Prince Consort Essay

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Prince Consort Essay in black

The Prince Consort Essay was a surface printed postage stamp essay, created in 1850 as an example of the surface printed stamps that Henry Archer proposed to print and perforate under contract with the British government at a lower price than the current printing firm of Perkins Bacon. The Prince Consort stamps were provided by Robert Edward Branston, from an engraving executed by Samuel William Reynolds.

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Background

Prince Consort Essay in redbrown

The first essay depicted Queen Victoria, but Edwin Hill cautioned Reynolds not to make any essays with the Queen's portrait. Therefore Prince Albert's portrait was used instead. It is noted that the essays have the check letters "F" and "J" and it is believed by some scholars that Ferdinand Joubert, who pioneered the use of surface printed and designed Great Britain's first surface printed postage stamp, the 1855 Four Pence printed by De La Rue, may have played a role in the creation of the Prince Consort Essay.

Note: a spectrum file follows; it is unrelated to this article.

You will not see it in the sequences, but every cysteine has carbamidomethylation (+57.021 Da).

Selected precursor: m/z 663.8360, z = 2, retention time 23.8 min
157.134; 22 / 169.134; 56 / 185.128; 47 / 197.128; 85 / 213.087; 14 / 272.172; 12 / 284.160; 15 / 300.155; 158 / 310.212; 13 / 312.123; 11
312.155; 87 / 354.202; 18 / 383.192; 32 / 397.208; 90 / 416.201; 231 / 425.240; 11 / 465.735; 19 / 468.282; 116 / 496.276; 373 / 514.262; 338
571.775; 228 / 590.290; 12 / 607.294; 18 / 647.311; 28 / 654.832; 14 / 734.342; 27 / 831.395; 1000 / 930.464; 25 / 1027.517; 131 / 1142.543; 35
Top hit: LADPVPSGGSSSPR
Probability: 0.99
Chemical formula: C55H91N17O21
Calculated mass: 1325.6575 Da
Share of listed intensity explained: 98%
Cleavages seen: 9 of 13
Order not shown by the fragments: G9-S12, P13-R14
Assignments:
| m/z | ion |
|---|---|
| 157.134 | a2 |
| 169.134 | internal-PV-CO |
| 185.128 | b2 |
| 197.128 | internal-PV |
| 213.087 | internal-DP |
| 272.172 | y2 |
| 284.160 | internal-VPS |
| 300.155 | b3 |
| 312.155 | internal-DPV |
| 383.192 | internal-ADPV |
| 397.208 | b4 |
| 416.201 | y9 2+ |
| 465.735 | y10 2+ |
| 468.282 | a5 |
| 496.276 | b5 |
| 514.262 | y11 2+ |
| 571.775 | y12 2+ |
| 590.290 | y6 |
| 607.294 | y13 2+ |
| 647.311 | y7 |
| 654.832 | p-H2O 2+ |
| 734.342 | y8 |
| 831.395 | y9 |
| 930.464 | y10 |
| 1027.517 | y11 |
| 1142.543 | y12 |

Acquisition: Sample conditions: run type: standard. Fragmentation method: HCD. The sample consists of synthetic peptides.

Prince Consort Essay in brown

The Prince Consort Essay was printed from electros taken from one master plate of 12. The twelve positions all have unique characteristics. The essays were printed in red, red-brown, black and blue, in sheets of 36 (3 horizontal rows of 12), in sheets of 240 and in sheets of 252 (21 panes of 12). The essays are scarce and there are approximately 25 recorded examples perforated 16 by Archer. The majority are imperforate, and there is one rouletted example in the Royal Philatelic Collection.

Imperforate copies are available to collectors, typically for around several hundred pounds. There are approximately 36 perforated examples recorded and these sell for much higher prices. of the 36 examples 3 are in brown; three are in blue (the latest realized £38,080.00 at auction) and the remainder are in black.